Where do you get your inspiration from

Hey guys

I've been away from the forums for a long time due to academic work, but I think it is time I make a return. Currently I'm designing and developing a 3D platformer to teach myself a bit more about game design and also Unity. I'm in a bit of a slump where I lost my motivation to do anything (Even playing games), due to a personal issue (Non-game related).

I thought I'd ask you guys for your advice on where you get your motivation from to work on video games.

Coding and games are two things that I'm very passionate about, so it is a bit odd that I'm so unmotivated that I won't even play games. I'm not asking you to solve my problem, I'd just like to know where you guys personally get your motivation from. I believe that your stories might help me to get out of this slump.

Nuclear Mosquito


  • Sorry to hear you've been through some rough times. I've personally found the "lack" of motivation not to be something that necessarily needs to be fixed with trying to find reasons to be motivated, but rather a symptom of depression. And I think depression's something you work through with a psychologist, or introspection, or medication, or some combination thereof. I don't think it's something to resent; I think it's a process you just have to work through, and emerge stronger on the other side.

    I seldom have lengthy, serious depression, but I do occasionally have shorter bouts that vary from a couple of days to a couple of weeks, and it happens often enough that I've played with it a little. :P I try to shorten my down time in a few different ways, though my own results have varied.

    Sometimes, I sign up for paid courses, where I have to do my homework in a set period of time. Knowing that I've paid money for the course, and that there'll be someone waiting for my work in order to give feedback is something that sometimes spurs me into action. Sometimes, I remind myself of how much time and energy other people have poured into me to allow me to be successful, and how my being passive and unproductive would effectively be letting them have wasted their time, and that guilt and anger drives me to work some too. Sometimes I spend a bit of time seeing what work people who're better than me are doing, and let my competitive nature push me to want to be better than them.

    Sometimes, if it's pretty bad, and then I loosen the goals I set for myself, and set easier goals. "Just sit down and draw for 5 minutes" becomes a goal, and if I only do that I count my day a success, regardless of whether the work looks any good. Sometimes things go well, and I forget the time, and hours pass, and sometimes I give up after 5 minutes in disgust. That's okay, the consistency of trying, to me, building the habit, having the "system", is more important than the result (until the habit is easy and I've built up enough emotional energy to aim for more difficult goals).

    I don't think any of those methods are necessarily healthy (I think they work for lighter, short-term bouts of passivity, whereas I think they might actually worsen serious depression), but something I've been trying to instil in myself is willpower to choose when to work (and also when not to work, without feeling guilty, because I think that's important too). If I'm going to be paid for my time (or have work that's good/valuable enough that it's worth being paid for), the work I deliver needs to be decent during that time. I can't deliver crap work just because I was feeling down, or wasn't inspired, and I think time spent working (even when uninspired) can increase the opportunities for inspiration hitting. (Time spent taking a break is important for increasing the opportunities for inspiration hitting too; I just don't think it's very useful if work itself hasn't been done, and "looking for inspiration" I feel is often an excuse for laziness, so I usually place less emphasis on that.)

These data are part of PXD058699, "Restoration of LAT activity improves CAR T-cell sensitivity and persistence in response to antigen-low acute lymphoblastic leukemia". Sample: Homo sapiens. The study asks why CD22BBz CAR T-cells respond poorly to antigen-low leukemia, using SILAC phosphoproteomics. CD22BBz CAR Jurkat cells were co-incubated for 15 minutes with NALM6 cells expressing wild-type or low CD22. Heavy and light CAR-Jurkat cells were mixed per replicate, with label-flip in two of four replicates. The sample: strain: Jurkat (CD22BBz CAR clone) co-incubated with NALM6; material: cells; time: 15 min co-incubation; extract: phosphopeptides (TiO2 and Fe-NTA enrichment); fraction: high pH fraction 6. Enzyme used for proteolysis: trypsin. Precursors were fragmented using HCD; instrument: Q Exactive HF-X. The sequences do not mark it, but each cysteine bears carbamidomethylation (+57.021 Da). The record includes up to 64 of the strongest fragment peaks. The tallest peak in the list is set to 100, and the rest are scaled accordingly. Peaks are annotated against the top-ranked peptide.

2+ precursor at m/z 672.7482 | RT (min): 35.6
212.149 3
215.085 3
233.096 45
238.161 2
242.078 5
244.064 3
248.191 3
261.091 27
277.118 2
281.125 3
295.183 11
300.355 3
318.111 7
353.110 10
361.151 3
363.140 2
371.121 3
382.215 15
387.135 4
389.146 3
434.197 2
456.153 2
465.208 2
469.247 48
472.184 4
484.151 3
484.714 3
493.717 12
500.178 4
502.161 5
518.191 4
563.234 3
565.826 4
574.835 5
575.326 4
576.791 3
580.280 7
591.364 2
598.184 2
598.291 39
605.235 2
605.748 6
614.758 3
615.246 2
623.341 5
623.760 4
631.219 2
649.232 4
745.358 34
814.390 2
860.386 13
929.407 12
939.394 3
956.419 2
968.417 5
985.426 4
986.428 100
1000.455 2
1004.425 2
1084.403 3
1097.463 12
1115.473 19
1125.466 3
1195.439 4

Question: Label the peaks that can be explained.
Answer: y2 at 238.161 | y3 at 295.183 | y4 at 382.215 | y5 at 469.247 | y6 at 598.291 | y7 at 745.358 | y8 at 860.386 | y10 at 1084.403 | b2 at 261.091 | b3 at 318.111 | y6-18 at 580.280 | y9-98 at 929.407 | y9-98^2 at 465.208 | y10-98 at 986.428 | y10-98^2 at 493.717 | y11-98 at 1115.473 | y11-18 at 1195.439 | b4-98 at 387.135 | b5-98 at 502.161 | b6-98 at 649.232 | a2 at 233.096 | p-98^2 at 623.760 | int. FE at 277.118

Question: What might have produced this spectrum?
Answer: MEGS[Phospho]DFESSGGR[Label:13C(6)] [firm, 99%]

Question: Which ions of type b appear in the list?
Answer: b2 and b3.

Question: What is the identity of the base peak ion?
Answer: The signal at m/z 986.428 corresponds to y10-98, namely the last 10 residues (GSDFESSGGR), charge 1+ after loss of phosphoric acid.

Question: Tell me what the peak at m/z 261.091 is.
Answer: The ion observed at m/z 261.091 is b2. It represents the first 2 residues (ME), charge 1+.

Good luck!
  • Sometimes, if it's pretty bad, and then I loosen the goals I set for myself, and set easier goals. "Just sit down and draw for 5 minutes" becomes a goal, and if I only do that I count my day a success, regardless of whether the work looks any good. Sometimes things go well, and I forget the time, and hours pass, and sometimes I give up after 5 minutes in disgust. That's okay, the consistency of trying, to me, building the habit, having the "system", is more important than the result (until the habit is easy and I've built up enough emotional energy to aim for more difficult goals).
    Thank you for the message, it really helps to know that other people have gone through the same situation and it really helps to draw on your knowledge. I'll definitely give the small goals approach a go as I can do that right now. Hopefully it goes well.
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    A solid response there by @Elyaradine, would just like to add that discipline can be a huge helper in those types of times. I studied through UNISA, it takes years of motivation and my life situation changed a couple of times during the studies. I found that allocating an hour each day if logistically possible or a few hours on weekends and doing work in that allocated time kept me performing regardless of circumstances. The downside of this is that it borders torture on bad days, but after a while the mind kind of molds into the routine and you begin to look at the task just like paid work, it has to get done.
    Thanked by 1Nuclear_Mosquito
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    I've adopted patterns to avoid the things that drain motivation. Before I list these approaches I have to point out that a remarkable accomplishment will never be easy or pleasant. If that was the case we would all be rolling out AAA titles.

    Have multiple projects and move between them to avoid becoming "fed up" with one particular thing.

    Keep your goals and milestones small and specific. A final project should be the culmination of several individual efforts. Don't look at the whole thing as a single mountainous task.